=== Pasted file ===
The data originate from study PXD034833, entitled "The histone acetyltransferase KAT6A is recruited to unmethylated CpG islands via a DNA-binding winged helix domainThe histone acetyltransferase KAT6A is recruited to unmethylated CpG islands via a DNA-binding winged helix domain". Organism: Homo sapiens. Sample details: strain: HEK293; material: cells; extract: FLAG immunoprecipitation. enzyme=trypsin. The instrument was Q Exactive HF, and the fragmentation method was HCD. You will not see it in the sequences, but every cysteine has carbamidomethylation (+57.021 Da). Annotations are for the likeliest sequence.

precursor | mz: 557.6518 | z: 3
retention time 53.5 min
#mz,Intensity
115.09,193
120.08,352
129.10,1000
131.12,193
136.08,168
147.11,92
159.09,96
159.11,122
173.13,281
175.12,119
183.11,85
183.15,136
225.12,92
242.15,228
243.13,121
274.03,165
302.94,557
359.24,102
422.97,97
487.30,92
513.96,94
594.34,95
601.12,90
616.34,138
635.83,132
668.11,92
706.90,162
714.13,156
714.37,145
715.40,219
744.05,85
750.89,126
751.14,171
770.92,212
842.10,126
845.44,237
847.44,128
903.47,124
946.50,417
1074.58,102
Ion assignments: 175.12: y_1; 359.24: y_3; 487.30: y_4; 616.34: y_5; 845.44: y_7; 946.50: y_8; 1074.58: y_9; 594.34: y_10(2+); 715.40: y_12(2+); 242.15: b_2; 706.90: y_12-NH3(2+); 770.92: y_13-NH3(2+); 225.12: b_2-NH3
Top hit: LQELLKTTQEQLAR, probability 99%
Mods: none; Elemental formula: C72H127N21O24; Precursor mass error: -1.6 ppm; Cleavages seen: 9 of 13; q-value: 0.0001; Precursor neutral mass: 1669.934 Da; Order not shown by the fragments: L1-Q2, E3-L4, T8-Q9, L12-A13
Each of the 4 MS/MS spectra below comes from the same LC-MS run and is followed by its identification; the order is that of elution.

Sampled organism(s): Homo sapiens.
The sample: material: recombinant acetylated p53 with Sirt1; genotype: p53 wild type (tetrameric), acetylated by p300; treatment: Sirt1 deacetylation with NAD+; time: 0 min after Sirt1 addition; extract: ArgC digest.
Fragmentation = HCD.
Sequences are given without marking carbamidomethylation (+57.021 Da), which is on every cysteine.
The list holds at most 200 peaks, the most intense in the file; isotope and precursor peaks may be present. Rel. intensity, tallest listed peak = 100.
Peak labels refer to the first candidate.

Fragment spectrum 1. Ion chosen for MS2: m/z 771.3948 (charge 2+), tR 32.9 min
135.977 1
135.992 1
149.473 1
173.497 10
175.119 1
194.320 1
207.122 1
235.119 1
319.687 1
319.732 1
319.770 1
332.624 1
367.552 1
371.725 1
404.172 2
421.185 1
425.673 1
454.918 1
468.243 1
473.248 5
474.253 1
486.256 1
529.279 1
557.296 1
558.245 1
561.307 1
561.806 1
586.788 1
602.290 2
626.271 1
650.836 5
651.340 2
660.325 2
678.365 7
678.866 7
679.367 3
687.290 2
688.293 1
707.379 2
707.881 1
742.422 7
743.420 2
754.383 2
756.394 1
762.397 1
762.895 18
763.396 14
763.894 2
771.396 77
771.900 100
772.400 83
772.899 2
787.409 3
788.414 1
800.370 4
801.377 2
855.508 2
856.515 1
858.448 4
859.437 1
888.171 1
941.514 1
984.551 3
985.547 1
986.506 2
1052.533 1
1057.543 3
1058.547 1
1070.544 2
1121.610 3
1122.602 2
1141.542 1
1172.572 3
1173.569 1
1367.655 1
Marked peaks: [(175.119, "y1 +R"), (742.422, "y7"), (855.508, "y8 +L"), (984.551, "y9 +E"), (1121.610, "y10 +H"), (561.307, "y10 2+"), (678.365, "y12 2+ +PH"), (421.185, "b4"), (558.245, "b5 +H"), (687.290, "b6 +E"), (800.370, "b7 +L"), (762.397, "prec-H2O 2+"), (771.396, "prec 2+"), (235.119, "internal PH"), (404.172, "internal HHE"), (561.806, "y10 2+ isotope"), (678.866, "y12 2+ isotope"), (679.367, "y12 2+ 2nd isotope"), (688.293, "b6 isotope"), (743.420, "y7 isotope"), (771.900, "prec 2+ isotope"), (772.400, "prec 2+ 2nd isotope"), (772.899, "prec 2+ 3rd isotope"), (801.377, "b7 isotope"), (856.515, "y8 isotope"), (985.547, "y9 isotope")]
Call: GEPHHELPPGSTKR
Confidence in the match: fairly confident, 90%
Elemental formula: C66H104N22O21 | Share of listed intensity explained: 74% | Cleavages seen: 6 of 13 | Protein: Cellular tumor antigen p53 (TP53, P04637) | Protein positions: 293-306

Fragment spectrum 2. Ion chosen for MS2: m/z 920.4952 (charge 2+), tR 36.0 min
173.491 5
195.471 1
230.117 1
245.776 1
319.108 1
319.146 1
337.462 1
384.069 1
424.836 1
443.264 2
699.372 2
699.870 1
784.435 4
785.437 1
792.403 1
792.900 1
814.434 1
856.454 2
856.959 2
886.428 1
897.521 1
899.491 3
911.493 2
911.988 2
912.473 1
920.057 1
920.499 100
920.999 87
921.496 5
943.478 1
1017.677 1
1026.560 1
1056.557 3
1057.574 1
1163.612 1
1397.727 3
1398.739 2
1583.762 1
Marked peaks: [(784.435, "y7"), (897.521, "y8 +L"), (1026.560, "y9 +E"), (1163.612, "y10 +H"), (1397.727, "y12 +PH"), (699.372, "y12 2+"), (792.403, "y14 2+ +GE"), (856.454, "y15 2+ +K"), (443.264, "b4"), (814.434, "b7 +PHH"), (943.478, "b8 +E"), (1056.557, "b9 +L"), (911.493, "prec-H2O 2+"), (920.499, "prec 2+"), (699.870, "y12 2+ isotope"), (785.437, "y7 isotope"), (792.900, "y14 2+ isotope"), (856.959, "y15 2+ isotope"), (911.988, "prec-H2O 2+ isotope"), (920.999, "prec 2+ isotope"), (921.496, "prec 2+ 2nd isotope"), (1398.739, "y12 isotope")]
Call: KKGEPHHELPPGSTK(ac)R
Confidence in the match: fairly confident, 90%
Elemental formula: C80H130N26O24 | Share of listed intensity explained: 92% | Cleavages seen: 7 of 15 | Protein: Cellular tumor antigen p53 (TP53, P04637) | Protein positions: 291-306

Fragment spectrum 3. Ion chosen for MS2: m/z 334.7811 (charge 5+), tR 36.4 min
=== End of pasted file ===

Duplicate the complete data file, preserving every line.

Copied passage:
The data originate from study PXD034833, entitled "The histone acetyltransferase KAT6A is recruited to unmethylated CpG islands via a DNA-binding winged helix domainThe histone acetyltransferase KAT6A is recruited to unmethylated CpG islands via a DNA-binding winged helix domain". Organism: Homo sapiens. Sample details: strain: HEK293; material: cells; extract: FLAG immunoprecipitation. enzyme=trypsin. The instrument was Q Exactive HF, and the fragmentation method was HCD. You will not see it in the sequences, but every cysteine has carbamidomethylation (+57.021 Da). Annotations are for the likeliest sequence.

precursor | mz: 557.6518 | z: 3
retention time 53.5 min
#mz,Intensity
115.09,193
120.08,352
129.10,1000
131.12,193
136.08,168
147.11,92
159.09,96
159.11,122
173.13,281
175.12,119
183.11,85
183.15,136
225.12,92
242.15,228
243.13,121
274.03,165
302.94,557
359.24,102
422.97,97
487.30,92
513.96,94
594.34,95
601.12,90
616.34,138
635.83,132
668.11,92
706.90,162
714.13,156
714.37,145
715.40,219
744.05,85
750.89,126
751.14,171
770.92,212
842.10,126
845.44,237
847.44,128
903.47,124
946.50,417
1074.58,102
Ion assignments: 175.12: y_1; 359.24: y_3; 487.30: y_4; 616.34: y_5; 845.44: y_7; 946.50: y_8; 1074.58: y_9; 594.34: y_10(2+); 715.40: y_12(2+); 242.15: b_2; 706.90: y_12-NH3(2+); 770.92: y_13-NH3(2+); 225.12: b_2-NH3
Top hit: LQELLKTTQEQLAR, probability 99%
Mods: none; Elemental formula: C72H127N21O24; Precursor mass error: -1.6 ppm; Cleavages seen: 9 of 13; q-value: 0.0001; Precursor neutral mass: 1669.934 Da; Order not shown by the fragments: L1-Q2, E3-L4, T8-Q9, L12-A13
Each of the 4 MS/MS spectra below comes from the same LC-MS run and is followed by its identification; the order is that of elution.

Sampled organism(s): Homo sapiens.
The sample: material: recombinant acetylated p53 with Sirt1; genotype: p53 wild type (tetrameric), acetylated by p300; treatment: Sirt1 deacetylation with NAD+; time: 0 min after Sirt1 addition; extract: ArgC digest.
Fragmentation = HCD.
Sequences are given without marking carbamidomethylation (+57.021 Da), which is on every cysteine.
The list holds at most 200 peaks, the most intense in the file; isotope and precursor peaks may be present. Rel. intensity, tallest listed peak = 100.
Peak labels refer to the first candidate.

Fragment spectrum 1. Ion chosen for MS2: m/z 771.3948 (charge 2+), tR 32.9 min
135.977 1
135.992 1
149.473 1
173.497 10
175.119 1
194.320 1
207.122 1
235.119 1
319.687 1
319.732 1
319.770 1
332.624 1
367.552 1
371.725 1
404.172 2
421.185 1
425.673 1
454.918 1
468.243 1
473.248 5
474.253 1
486.256 1
529.279 1
557.296 1
558.245 1
561.307 1
561.806 1
586.788 1
602.290 2
626.271 1
650.836 5
651.340 2
660.325 2
678.365 7
678.866 7
679.367 3
687.290 2
688.293 1
707.379 2
707.881 1
742.422 7
743.420 2
754.383 2
756.394 1
762.397 1
762.895 18
763.396 14
763.894 2
771.396 77
771.900 100
772.400 83
772.899 2
787.409 3
788.414 1
800.370 4
801.377 2
855.508 2
856.515 1
858.448 4
859.437 1
888.171 1
941.514 1
984.551 3
985.547 1
986.506 2
1052.533 1
1057.543 3
1058.547 1
1070.544 2
1121.610 3
1122.602 2
1141.542 1
1172.572 3
1173.569 1
1367.655 1
Marked peaks: [(175.119, "y1 +R"), (742.422, "y7"), (855.508, "y8 +L"), (984.551, "y9 +E"), (1121.610, "y10 +H"), (561.307, "y10 2+"), (678.365, "y12 2+ +PH"), (421.185, "b4"), (558.245, "b5 +H"), (687.290, "b6 +E"), (800.370, "b7 +L"), (762.397, "prec-H2O 2+"), (771.396, "prec 2+"), (235.119, "internal PH"), (404.172, "internal HHE"), (561.806, "y10 2+ isotope"), (678.866, "y12 2+ isotope"), (679.367, "y12 2+ 2nd isotope"), (688.293, "b6 isotope"), (743.420, "y7 isotope"), (771.900, "prec 2+ isotope"), (772.400, "prec 2+ 2nd isotope"), (772.899, "prec 2+ 3rd isotope"), (801.377, "b7 isotope"), (856.515, "y8 isotope"), (985.547, "y9 isotope")]
Call: GEPHHELPPGSTKR
Confidence in the match: fairly confident, 90%
Elemental formula: C66H104N22O21 | Share of listed intensity explained: 74% | Cleavages seen: 6 of 13 | Protein: Cellular tumor antigen p53 (TP53, P04637) | Protein positions: 293-306

Fragment spectrum 2. Ion chosen for MS2: m/z 920.4952 (charge 2+), tR 36.0 min
173.491 5
195.471 1
230.117 1
245.776 1
319.108 1
319.146 1
337.462 1
384.069 1
424.836 1
443.264 2
699.372 2
699.870 1
784.435 4
785.437 1
792.403 1
792.900 1
814.434 1
856.454 2
856.959 2
886.428 1
897.521 1
899.491 3
911.493 2
911.988 2
912.473 1
920.057 1
920.499 100
920.999 87
921.496 5
943.478 1
1017.677 1
1026.560 1
1056.557 3
1057.574 1
1163.612 1
1397.727 3
1398.739 2
1583.762 1
Marked peaks: [(784.435, "y7"), (897.521, "y8 +L"), (1026.560, "y9 +E"), (1163.612, "y10 +H"), (1397.727, "y12 +PH"), (699.372, "y12 2+"), (792.403, "y14 2+ +GE"), (856.454, "y15 2+ +K"), (443.264, "b4"), (814.434, "b7 +PHH"), (943.478, "b8 +E"), (1056.557, "b9 +L"), (911.493, "prec-H2O 2+"), (920.499, "prec 2+"), (699.870, "y12 2+ isotope"), (785.437, "y7 isotope"), (792.900, "y14 2+ isotope"), (856.959, "y15 2+ isotope"), (911.988, "prec-H2O 2+ isotope"), (920.999, "prec 2+ isotope"), (921.496, "prec 2+ 2nd isotope"), (1398.739, "y12 isotope")]
Call: KKGEPHHELPPGSTK(ac)R
Confidence in the match: fairly confident, 90%
Elemental formula: C80H130N26O24 | Share of listed intensity explained: 92% | Cleavages seen: 7 of 15 | Protein: Cellular tumor antigen p53 (TP53, P04637) | Protein positions: 291-306

Fragment spectrum 3. Ion chosen for MS2: m/z 334.7811 (charge 5+), tR 36.4 min